One of the biggest and least known problems of student debt is the sense of shame and isolation carried by the individual graduate. 

A gathering of students at an “Up From Debt” conference on Saturday at Southern Oregon University tried to reverse that by helping strapped students realize their sense of “personal failure” is not really personal — it’s the problem of a society that has chosen to disinvest in its future. 

So says Alex Budd, community organizer for Oregon Action of Jackson and Josephine Counties and leader in a seven-state movement to forge the “political will” among students to unify behind an affordable, accessible system of higher education. 

“Oregon has the sixth-lowest business tax in the nation,” says Budd, and while that may attract business here, “not having an educated work force is not going to attract business. The political will for change has to start with students and spread to society at large, as people see the implications of this 30 years from now — as they see affordable education is a powerful driver for a good economy.” 

Students at the gathering, also sponsored by Associated Students of SOU and the Oregon Student Association, were linked by teleconferencing to panels in other states and broke into small groups where they practiced speaking candidly about their debt, without the usual feelings of shame, failure and undeservingness. 

“I’ll have $150,000 in debt when I finish my master’s in social work,” said Andrea Anderson. “I've definitely felt the shame and isolation about it. I’m doing this Up From Debt program so others won't have to fall into this debt and can go out and make a difference in the world.” 

The group processes and political work of the organization, she notes, “have helped me to de-stigmatize this debt by sharing my story. It’s not an individual problem; it’s a societal problem and that’s what needs to change.”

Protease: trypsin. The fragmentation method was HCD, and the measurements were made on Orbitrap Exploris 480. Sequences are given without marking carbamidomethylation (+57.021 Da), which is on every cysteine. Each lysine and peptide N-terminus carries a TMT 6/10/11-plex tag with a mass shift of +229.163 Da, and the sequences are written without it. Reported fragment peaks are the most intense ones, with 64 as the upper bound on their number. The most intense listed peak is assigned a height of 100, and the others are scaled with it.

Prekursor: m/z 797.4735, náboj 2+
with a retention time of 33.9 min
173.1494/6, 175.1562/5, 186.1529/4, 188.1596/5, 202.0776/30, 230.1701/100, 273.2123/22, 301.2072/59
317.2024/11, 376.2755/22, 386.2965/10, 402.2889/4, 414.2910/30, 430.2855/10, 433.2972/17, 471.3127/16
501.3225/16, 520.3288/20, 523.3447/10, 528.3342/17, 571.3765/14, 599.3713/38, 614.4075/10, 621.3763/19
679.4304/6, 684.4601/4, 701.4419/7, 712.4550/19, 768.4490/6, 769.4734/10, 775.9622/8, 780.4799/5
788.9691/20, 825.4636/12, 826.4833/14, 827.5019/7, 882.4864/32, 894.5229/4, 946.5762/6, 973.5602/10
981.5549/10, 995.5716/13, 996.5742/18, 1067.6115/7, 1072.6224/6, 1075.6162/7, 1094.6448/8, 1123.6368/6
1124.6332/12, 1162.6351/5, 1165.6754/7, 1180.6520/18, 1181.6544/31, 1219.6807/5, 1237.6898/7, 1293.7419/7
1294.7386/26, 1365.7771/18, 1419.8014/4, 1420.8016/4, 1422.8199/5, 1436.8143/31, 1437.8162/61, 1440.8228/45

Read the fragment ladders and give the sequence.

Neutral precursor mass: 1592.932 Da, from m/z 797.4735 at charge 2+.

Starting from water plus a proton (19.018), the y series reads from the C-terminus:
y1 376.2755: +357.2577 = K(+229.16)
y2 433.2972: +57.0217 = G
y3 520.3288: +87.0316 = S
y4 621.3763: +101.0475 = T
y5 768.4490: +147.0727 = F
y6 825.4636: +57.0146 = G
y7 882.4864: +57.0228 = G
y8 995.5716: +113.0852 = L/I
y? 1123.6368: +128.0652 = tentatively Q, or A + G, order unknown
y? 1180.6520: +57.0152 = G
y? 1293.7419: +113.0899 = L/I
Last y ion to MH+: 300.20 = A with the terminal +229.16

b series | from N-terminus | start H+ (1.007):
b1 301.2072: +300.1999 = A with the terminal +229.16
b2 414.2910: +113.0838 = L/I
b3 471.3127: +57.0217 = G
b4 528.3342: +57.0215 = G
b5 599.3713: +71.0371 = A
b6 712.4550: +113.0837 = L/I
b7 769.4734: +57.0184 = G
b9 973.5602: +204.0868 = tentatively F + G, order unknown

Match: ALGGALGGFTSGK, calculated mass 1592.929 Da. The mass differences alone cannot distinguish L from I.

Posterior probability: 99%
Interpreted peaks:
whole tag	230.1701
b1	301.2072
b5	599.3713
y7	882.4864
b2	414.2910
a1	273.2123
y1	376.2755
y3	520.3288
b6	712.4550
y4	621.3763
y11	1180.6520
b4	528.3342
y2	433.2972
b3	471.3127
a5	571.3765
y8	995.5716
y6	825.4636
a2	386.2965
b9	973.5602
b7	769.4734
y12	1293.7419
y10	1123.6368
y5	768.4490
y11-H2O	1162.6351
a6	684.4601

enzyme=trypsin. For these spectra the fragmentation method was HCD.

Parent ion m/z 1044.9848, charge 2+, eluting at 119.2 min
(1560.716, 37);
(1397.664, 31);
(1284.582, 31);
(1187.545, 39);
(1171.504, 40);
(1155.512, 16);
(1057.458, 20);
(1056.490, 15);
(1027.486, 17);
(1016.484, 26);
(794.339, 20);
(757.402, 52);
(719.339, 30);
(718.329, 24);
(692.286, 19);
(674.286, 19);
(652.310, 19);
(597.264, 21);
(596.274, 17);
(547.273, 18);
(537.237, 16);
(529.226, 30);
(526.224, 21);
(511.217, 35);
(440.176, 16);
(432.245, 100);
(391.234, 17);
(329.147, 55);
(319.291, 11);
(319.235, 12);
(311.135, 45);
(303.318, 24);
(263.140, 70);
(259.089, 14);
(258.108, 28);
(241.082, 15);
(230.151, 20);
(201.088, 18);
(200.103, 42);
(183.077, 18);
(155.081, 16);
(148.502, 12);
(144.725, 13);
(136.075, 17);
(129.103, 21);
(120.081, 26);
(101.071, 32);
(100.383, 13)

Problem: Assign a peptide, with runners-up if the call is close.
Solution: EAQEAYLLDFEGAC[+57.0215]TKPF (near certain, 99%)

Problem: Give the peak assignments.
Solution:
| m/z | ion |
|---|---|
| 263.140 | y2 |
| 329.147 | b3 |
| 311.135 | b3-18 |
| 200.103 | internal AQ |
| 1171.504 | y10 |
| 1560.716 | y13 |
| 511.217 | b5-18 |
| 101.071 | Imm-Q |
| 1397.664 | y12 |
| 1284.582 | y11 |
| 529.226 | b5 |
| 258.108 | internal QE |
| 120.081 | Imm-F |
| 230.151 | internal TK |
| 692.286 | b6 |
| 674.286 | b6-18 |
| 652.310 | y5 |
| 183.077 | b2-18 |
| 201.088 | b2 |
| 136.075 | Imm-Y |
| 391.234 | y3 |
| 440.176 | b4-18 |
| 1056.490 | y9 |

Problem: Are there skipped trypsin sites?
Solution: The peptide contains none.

The solution? Participants said change must be sought on many fronts, including direct lobbying of legislators, which many had just done, and petitioning the White House for action in bringing lenders under control and eliminating complex, high-interest and so-called “predatory” loans. 

Ironically, said psychology sophomore Emily Pfeiffer, if students run up much debt or exhaust loans, they often can't get jobs or housing that would make life easier. 

“Yes, I felt the predatory loan thing all right, when I ran out of money,” says Pfeiffer. “I had to move to a more affordable room (on campus) but I was denied because I hadn't taken out the Parent-Plus loan (signed by both student and parent). I didn't want that debt. So I had to stay in my current housing and had to take out a $9,000 loan.” 

Pfeiffer said the isolation has hit hard, with classes from 10:30 to 5:30, two jobs from 5:30 to 8:30, then homework until midnight or 1 a.m. 

“I’m fortunate because my mom is below the poverty line and I can get grants,” she says, “otherwise I couldn't go to school.” 

Spanish/Political Science Junior Megan Mercier, who works three jobs, 30 hours a week, called the whole system “predatory,” noting she had to take out a loan to be able to find housing and buy food. 

“I most definitely have felt the shame and isolation,” says Mercier. “My mother took out a Parent Plus loan so I could live in the dorm. The first year cost $24,000 all totaled. So I was compelled to take a year off to get residency and it went in default. I feel education so far is a waste. When I come to an institution of higher learning and can’t afford it, I feel so undeserving.”

However, Mercier, with $36,000 debt half-way through college, sees the student loan crisis, not with a sense of helplessness, but “with so much passion about overcoming this issue. I felt a lot of support lobbying legislators, though they said they are limited by budgets and other priorities.” 

Over the past 20 years, student debt has increased more than 1,000 percent, says Budd, who has chosen to avoid debt and college altogether. Twenty years ago, he says, the state paid 80 percent of college and now the students pay 80 percent. 

“They all talk about how important higher education is,” he notes, “but they've shifted the burden of it to students. Debt is not an individual failing. It’s a problem of higher education being unaffordable. We're setting people up to fail.”

John Darling is an Ashland freelance writer. Reach him at